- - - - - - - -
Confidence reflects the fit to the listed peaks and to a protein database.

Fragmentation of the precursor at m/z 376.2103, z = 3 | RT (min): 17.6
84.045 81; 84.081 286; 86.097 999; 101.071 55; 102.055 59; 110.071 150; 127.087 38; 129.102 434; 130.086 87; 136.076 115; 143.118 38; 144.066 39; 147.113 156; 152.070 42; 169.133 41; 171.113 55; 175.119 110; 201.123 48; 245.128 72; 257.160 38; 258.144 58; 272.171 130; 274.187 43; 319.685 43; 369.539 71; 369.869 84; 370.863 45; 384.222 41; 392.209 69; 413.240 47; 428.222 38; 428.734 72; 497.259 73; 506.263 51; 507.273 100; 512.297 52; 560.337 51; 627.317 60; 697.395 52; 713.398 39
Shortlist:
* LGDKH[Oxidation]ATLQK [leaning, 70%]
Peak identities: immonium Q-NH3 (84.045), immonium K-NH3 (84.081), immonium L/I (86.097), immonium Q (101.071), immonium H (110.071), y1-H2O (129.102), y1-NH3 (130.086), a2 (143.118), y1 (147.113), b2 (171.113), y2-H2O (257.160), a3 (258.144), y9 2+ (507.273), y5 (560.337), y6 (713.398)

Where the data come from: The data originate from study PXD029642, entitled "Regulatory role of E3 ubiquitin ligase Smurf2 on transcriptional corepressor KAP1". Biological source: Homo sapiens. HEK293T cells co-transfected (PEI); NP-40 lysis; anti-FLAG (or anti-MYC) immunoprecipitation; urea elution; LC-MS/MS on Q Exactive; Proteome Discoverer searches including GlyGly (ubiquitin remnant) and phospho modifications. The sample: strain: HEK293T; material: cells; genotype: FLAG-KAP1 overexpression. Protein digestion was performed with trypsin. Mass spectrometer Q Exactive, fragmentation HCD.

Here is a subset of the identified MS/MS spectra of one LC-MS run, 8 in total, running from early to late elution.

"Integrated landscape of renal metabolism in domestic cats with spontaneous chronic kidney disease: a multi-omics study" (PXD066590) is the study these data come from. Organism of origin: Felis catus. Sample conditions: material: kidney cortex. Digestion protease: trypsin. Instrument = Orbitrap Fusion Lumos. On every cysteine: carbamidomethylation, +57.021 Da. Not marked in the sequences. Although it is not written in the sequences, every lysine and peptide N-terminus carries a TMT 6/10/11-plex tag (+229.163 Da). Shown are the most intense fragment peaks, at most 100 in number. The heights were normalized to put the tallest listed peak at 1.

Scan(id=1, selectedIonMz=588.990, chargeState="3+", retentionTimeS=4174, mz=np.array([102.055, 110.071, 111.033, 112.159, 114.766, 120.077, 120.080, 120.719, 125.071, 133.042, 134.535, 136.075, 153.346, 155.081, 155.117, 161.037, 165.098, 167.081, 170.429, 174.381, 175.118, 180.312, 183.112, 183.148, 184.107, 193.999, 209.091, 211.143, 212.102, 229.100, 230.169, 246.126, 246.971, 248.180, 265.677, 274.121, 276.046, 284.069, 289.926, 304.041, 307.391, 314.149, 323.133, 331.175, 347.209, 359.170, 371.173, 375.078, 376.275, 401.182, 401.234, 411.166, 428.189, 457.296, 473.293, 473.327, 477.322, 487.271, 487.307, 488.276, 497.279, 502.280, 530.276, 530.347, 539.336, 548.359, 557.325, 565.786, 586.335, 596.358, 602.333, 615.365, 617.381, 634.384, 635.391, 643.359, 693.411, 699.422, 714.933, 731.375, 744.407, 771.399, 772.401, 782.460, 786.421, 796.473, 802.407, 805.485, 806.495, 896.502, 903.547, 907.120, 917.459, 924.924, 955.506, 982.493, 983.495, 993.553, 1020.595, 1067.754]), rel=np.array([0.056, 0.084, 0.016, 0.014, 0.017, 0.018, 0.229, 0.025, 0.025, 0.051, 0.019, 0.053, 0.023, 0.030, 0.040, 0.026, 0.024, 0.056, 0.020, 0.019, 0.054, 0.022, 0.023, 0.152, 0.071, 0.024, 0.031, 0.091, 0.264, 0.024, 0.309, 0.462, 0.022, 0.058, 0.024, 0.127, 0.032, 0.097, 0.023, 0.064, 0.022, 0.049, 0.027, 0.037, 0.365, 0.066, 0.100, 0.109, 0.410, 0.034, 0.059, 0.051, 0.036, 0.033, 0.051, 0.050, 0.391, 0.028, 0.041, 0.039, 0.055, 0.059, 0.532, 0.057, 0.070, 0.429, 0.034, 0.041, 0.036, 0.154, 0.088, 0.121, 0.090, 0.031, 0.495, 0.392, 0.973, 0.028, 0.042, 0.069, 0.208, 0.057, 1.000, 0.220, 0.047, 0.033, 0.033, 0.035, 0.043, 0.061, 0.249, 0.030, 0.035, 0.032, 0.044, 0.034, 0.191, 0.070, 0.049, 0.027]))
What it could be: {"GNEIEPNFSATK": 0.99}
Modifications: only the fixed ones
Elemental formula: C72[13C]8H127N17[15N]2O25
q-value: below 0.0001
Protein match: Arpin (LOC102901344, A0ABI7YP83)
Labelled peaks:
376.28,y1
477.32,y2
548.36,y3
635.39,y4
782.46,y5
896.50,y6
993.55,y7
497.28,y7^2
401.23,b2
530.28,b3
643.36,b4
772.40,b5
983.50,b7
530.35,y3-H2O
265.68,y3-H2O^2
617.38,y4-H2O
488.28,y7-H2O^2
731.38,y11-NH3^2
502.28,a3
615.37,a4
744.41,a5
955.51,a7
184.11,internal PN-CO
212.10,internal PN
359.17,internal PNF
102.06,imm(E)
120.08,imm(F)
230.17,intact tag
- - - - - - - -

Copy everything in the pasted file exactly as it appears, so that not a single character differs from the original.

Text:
Confidence reflects the fit to the listed peaks and to a protein database.

Fragmentation of the precursor at m/z 376.2103, z = 3 | RT (min): 17.6
84.045 81; 84.081 286; 86.097 999; 101.071 55; 102.055 59; 110.071 150; 127.087 38; 129.102 434; 130.086 87; 136.076 115; 143.118 38; 144.066 39; 147.113 156; 152.070 42; 169.133 41; 171.113 55; 175.119 110; 201.123 48; 245.128 72; 257.160 38; 258.144 58; 272.171 130; 274.187 43; 319.685 43; 369.539 71; 369.869 84; 370.863 45; 384.222 41; 392.209 69; 413.240 47; 428.222 38; 428.734 72; 497.259 73; 506.263 51; 507.273 100; 512.297 52; 560.337 51; 627.317 60; 697.395 52; 713.398 39
Shortlist:
* LGDKH[Oxidation]ATLQK [leaning, 70%]
Peak identities: immonium Q-NH3 (84.045), immonium K-NH3 (84.081), immonium L/I (86.097), immonium Q (101.071), immonium H (110.071), y1-H2O (129.102), y1-NH3 (130.086), a2 (143.118), y1 (147.113), b2 (171.113), y2-H2O (257.160), a3 (258.144), y9 2+ (507.273), y5 (560.337), y6 (713.398)

Where the data come from: The data originate from study PXD029642, entitled "Regulatory role of E3 ubiquitin ligase Smurf2 on transcriptional corepressor KAP1". Biological source: Homo sapiens. HEK293T cells co-transfected (PEI); NP-40 lysis; anti-FLAG (or anti-MYC) immunoprecipitation; urea elution; LC-MS/MS on Q Exactive; Proteome Discoverer searches including GlyGly (ubiquitin remnant) and phospho modifications. The sample: strain: HEK293T; material: cells; genotype: FLAG-KAP1 overexpression. Protein digestion was performed with trypsin. Mass spectrometer Q Exactive, fragmentation HCD.

Here is a subset of the identified MS/MS spectra of one LC-MS run, 8 in total, running from early to late elution.

"Integrated landscape of renal metabolism in domestic cats with spontaneous chronic kidney disease: a multi-omics study" (PXD066590) is the study these data come from. Organism of origin: Felis catus. Sample conditions: material: kidney cortex. Digestion protease: trypsin. Instrument = Orbitrap Fusion Lumos. On every cysteine: carbamidomethylation, +57.021 Da. Not marked in the sequences. Although it is not written in the sequences, every lysine and peptide N-terminus carries a TMT 6/10/11-plex tag (+229.163 Da). Shown are the most intense fragment peaks, at most 100 in number. The heights were normalized to put the tallest listed peak at 1.

Scan(id=1, selectedIonMz=588.990, chargeState="3+", retentionTimeS=4174, mz=np.array([102.055, 110.071, 111.033, 112.159, 114.766, 120.077, 120.080, 120.719, 125.071, 133.042, 134.535, 136.075, 153.346, 155.081, 155.117, 161.037, 165.098, 167.081, 170.429, 174.381, 175.118, 180.312, 183.112, 183.148, 184.107, 193.999, 209.091, 211.143, 212.102, 229.100, 230.169, 246.126, 246.971, 248.180, 265.677, 274.121, 276.046, 284.069, 289.926, 304.041, 307.391, 314.149, 323.133, 331.175, 347.209, 359.170, 371.173, 375.078, 376.275, 401.182, 401.234, 411.166, 428.189, 457.296, 473.293, 473.327, 477.322, 487.271, 487.307, 488.276, 497.279, 502.280, 530.276, 530.347, 539.336, 548.359, 557.325, 565.786, 586.335, 596.358, 602.333, 615.365, 617.381, 634.384, 635.391, 643.359, 693.411, 699.422, 714.933, 731.375, 744.407, 771.399, 772.401, 782.460, 786.421, 796.473, 802.407, 805.485, 806.495, 896.502, 903.547, 907.120, 917.459, 924.924, 955.506, 982.493, 983.495, 993.553, 1020.595, 1067.754]), rel=np.array([0.056, 0.084, 0.016, 0.014, 0.017, 0.018, 0.229, 0.025, 0.025, 0.051, 0.019, 0.053, 0.023, 0.030, 0.040, 0.026, 0.024, 0.056, 0.020, 0.019, 0.054, 0.022, 0.023, 0.152, 0.071, 0.024, 0.031, 0.091, 0.264, 0.024, 0.309, 0.462, 0.022, 0.058, 0.024, 0.127, 0.032, 0.097, 0.023, 0.064, 0.022, 0.049, 0.027, 0.037, 0.365, 0.066, 0.100, 0.109, 0.410, 0.034, 0.059, 0.051, 0.036, 0.033, 0.051, 0.050, 0.391, 0.028, 0.041, 0.039, 0.055, 0.059, 0.532, 0.057, 0.070, 0.429, 0.034, 0.041, 0.036, 0.154, 0.088, 0.121, 0.090, 0.031, 0.495, 0.392, 0.973, 0.028, 0.042, 0.069, 0.208, 0.057, 1.000, 0.220, 0.047, 0.033, 0.033, 0.035, 0.043, 0.061, 0.249, 0.030, 0.035, 0.032, 0.044, 0.034, 0.191, 0.070, 0.049, 0.027]))
What it could be: {"GNEIEPNFSATK": 0.99}
Modifications: only the fixed ones
Elemental formula: C72[13C]8H127N17[15N]2O25
q-value: below 0.0001
Protein match: Arpin (LOC102901344, A0ABI7YP83)
Labelled peaks:
376.28,y1
477.32,y2
548.36,y3
635.39,y4
782.46,y5
896.50,y6
993.55,y7
497.28,y7^2
401.23,b2
530.28,b3
643.36,b4
772.40,b5
983.50,b7
530.35,y3-H2O
265.68,y3-H2O^2
617.38,y4-H2O
488.28,y7-H2O^2
731.38,y11-NH3^2
502.28,a3
615.37,a4
744.41,a5
955.51,a7
184.11,internal PN-CO
212.10,internal PN
359.17,internal PNF
102.06,imm(E)
120.08,imm(F)
230.17,intact tag